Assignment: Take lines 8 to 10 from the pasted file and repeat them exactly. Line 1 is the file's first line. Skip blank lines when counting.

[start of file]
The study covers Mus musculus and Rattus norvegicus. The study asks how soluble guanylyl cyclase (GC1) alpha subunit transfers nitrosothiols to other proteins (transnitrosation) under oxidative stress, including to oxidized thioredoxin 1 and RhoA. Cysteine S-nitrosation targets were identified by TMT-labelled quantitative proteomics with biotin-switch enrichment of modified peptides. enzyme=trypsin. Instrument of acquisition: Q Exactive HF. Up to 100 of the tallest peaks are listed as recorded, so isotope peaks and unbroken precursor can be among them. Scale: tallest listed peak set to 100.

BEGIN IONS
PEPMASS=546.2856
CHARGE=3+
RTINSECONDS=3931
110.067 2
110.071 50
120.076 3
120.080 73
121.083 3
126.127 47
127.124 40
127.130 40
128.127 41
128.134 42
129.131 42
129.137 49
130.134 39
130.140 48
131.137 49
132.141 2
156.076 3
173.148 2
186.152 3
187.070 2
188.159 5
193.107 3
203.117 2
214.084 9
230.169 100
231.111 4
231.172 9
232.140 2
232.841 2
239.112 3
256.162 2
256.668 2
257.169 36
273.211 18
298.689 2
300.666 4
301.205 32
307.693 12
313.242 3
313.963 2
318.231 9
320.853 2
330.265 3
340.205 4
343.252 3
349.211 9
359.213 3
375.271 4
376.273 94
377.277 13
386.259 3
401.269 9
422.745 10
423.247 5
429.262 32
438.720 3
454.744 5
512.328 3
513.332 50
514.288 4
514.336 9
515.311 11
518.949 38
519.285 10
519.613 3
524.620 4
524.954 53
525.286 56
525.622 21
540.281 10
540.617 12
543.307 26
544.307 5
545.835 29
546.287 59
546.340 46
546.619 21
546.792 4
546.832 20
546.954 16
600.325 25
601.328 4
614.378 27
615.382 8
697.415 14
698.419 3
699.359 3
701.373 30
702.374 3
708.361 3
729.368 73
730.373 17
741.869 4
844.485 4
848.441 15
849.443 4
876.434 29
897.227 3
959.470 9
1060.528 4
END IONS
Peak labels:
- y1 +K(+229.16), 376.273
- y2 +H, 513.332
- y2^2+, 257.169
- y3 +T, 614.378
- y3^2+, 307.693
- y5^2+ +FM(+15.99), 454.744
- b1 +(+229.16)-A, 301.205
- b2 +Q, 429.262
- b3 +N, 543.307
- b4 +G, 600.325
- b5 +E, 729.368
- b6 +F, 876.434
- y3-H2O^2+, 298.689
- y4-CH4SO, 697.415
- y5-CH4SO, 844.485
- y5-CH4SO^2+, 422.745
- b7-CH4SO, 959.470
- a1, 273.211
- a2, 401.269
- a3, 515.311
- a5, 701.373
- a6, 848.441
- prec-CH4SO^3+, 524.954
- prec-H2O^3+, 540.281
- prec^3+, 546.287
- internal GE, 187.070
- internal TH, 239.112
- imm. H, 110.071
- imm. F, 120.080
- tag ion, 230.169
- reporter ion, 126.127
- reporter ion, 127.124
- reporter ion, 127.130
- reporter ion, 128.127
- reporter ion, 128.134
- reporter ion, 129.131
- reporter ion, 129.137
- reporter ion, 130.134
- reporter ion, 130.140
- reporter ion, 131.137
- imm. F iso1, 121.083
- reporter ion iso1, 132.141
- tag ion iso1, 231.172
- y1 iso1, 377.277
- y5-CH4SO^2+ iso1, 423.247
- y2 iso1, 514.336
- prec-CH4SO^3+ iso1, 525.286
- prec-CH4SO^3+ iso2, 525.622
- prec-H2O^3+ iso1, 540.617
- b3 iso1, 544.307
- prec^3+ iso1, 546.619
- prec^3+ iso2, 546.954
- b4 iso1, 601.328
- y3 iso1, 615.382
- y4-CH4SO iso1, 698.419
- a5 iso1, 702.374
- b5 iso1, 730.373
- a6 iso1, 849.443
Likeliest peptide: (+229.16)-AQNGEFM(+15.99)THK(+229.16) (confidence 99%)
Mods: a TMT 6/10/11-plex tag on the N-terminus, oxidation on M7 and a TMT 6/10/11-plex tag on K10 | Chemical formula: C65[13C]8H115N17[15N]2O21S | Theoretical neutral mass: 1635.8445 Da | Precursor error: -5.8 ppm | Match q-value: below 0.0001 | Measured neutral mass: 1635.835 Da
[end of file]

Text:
120.076 3
120.080 73
121.083 3